“Everybody has a story to tell. Whether you are the listener or the teller, storytelling is a therapeutic art form that has been practiced since the beginning of time.”
GETTING TO KNOW
Name: Anthony O. Nilson
Hometown: Rialto, California
Resides in: Glennwilde
Maricopan since: 2011
Occupation: Author, professional screenwriter, motivational coach and owner of Stick to the Script Publishing
Family: Wife and two daughters
Pets: Three dogs, three cats
Hobbies: Screenwriting, comic books, pro wrestling, martial arts
Likes most about Maricopa: The people – it’s quiet and private, but everybody says hello all warm-hearted.
Likes least about Maricopa: The heat!
Websites: StickToTheScriptPublishing.com, AnthonyNilson.com
Thus begins Anthony O. Nilson’s intro to his Onslaught self-development program in his book of the same name. The slender volume of mental organization techniques is just one of seven books he has written through his self-publishing company, Stick to the Script Publishing.
Because, above all, Nilson writes.
Short stories, poetry, screenplays – it’s something he has done since he was a child trying to navigate a troubled upbringing and undiagnosed mental issues.
Besides some very ugly experiences in his childhood, Nilson also found himself the “live-in referee” for his parents’ disputes.
He was later diagnosed with bi-polar depression and post-traumatic stress syndrome and was put on medications. Soon the orange medicine bottles were taking over his life.
“Orange is the new black,” he joked.
But even after two suicide attempts, he did not understand why he was feeling the way he felt.
“I came out here to Maricopa trying to change my life around,” he said.
A series of unfortunate events proved to be the real catalyst for change. His grandparents died within a few months of each other shortly after Nilson was married. He had a breakdown at work with panic attacks and short-term memory loss.
According to the National Institute of Mental Health, 2.6 percent of the U.S. adult population is bi-polar. Around half are receiving treatment of some kind. The average age of onset is 25.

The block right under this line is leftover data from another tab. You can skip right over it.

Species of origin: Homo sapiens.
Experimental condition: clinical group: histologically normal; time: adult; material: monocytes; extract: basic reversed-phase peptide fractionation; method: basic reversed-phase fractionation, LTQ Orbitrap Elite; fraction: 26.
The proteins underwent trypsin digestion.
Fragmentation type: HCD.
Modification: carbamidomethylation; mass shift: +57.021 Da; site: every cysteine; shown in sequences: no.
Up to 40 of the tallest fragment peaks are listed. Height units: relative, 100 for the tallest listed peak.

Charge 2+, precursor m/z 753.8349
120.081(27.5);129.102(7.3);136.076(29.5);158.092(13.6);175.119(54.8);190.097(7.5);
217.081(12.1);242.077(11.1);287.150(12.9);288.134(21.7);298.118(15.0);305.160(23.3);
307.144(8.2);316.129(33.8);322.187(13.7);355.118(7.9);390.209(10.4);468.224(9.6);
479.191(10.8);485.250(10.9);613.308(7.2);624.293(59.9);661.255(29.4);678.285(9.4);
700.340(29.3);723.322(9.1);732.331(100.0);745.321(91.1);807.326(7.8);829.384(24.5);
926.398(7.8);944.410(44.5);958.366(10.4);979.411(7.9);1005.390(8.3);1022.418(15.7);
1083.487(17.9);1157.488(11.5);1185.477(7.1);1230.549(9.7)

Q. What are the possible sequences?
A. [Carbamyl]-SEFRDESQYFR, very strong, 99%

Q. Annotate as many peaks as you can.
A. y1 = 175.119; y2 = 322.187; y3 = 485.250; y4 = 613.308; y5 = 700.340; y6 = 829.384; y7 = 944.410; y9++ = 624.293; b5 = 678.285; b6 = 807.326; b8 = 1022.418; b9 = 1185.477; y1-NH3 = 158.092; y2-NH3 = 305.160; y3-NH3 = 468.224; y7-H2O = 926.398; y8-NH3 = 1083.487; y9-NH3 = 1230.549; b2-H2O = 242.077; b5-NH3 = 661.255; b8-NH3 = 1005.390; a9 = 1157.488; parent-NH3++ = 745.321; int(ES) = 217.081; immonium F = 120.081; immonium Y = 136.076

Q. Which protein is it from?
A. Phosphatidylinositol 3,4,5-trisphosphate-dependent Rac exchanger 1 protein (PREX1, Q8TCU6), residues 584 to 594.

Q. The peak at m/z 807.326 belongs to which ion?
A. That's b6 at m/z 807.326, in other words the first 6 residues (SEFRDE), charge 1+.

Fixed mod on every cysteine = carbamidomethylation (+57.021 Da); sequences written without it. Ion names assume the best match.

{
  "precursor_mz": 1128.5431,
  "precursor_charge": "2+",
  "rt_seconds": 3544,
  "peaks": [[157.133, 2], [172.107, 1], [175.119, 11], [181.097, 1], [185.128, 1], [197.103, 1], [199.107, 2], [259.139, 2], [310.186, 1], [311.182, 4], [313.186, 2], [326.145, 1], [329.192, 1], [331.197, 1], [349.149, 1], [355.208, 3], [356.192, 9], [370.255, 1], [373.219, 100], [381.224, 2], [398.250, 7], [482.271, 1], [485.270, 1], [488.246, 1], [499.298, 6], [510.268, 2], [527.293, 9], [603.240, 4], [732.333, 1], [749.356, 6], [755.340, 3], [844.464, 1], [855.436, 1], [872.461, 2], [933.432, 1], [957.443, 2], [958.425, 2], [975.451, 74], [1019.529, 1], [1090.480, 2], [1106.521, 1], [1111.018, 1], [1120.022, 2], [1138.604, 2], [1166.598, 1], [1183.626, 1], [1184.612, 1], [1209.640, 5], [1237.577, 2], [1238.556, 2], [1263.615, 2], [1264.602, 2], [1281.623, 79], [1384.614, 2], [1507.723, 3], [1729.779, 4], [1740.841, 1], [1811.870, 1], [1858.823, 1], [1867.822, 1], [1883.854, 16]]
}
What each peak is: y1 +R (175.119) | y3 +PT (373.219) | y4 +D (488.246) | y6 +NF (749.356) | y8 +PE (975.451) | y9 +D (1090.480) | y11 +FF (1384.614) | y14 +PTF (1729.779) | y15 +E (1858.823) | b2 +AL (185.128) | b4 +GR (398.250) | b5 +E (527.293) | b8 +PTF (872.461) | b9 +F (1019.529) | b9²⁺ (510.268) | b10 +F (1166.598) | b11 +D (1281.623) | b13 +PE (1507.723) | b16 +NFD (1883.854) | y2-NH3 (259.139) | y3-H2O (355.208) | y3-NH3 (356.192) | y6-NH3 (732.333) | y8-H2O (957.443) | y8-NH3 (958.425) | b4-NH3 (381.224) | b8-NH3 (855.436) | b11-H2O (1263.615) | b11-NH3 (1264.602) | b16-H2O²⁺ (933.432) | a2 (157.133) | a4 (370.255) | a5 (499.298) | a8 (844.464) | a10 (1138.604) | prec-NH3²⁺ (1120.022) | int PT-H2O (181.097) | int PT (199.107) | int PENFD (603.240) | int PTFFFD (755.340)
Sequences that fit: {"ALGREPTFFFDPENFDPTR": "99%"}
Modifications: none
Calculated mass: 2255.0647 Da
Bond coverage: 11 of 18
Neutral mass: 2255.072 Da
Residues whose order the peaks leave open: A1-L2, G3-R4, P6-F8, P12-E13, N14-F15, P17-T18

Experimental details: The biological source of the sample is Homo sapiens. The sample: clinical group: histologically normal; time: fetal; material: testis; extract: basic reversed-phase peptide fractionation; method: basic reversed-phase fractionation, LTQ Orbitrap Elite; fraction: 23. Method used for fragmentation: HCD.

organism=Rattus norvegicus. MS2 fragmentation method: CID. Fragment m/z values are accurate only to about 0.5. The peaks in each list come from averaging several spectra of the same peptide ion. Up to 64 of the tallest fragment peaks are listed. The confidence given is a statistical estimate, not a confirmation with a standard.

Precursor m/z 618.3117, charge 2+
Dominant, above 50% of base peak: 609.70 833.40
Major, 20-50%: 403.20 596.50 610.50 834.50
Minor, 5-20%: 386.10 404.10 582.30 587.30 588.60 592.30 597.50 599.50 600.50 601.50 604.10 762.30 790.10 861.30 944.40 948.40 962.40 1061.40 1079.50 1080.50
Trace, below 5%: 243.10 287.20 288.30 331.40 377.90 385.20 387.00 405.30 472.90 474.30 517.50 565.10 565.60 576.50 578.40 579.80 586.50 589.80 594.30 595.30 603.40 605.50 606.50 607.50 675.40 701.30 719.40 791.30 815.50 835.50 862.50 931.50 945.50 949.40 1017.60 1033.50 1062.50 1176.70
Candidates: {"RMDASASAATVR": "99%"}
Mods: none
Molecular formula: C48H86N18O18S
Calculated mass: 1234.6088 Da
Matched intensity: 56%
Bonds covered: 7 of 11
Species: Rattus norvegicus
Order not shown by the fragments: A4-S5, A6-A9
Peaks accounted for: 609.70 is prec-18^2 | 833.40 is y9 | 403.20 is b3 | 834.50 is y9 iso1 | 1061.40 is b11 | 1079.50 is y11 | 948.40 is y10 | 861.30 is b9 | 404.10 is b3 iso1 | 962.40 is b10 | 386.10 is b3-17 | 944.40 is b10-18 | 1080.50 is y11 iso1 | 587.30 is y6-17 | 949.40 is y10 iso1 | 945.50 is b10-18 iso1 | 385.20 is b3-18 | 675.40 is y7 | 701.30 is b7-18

As for PTSD, according to the National Child Traumatic Stress Network, studies find inconsistent and wide-ranging rates of post-traumatic stress in adults who suffered trauma as a child. One study found 1-6 percent occurrence in boys, while another sample showed 14.5 percent.
So Nilson was working through some issues.
He went on disability. He went to Arizona Counseling and Treatment Services (ACTS) in Maricopa, where he found support in the staff and his case manager. He also felt he was gaining back control of his life.
“I started questioning myself. ‘What else can I do?’” Nilson said. “I want to help other people. So I started writing again. I said, ‘This time I’m not going to mask my emotions.’
“I was always shy. I was always drinking, smoking and just hanging with the wrong crowd, so in order to accomplish my dreams I had to label my insecurities.”
Piecing together Onslaught helped him do that.
“The best way to attack mental illness is creating a fool-proof personal development program,” he said. That program, “organizes your mental filing cabinet.”
That meant changing his habits and hobbies to change his character. It also meant conquering childhood memories, which were causing him to overeat. He had to stop blaming, learn to forgive and find an outlet.
Besides “Onslaught” the book, he gathered his stories, poetry and screenplays into anthologies that he printed and has put up for sale on Amazon and Barnes & Noble.
He has also spoken at behavioral health programs in Pinal County and entered the entrepreneur program at Cenpatico. He intends to be involved in Pinal County’s National Alliance on Mental Illness and turn his screenplays into short films.
This story appears in the September issue of InMaricopa.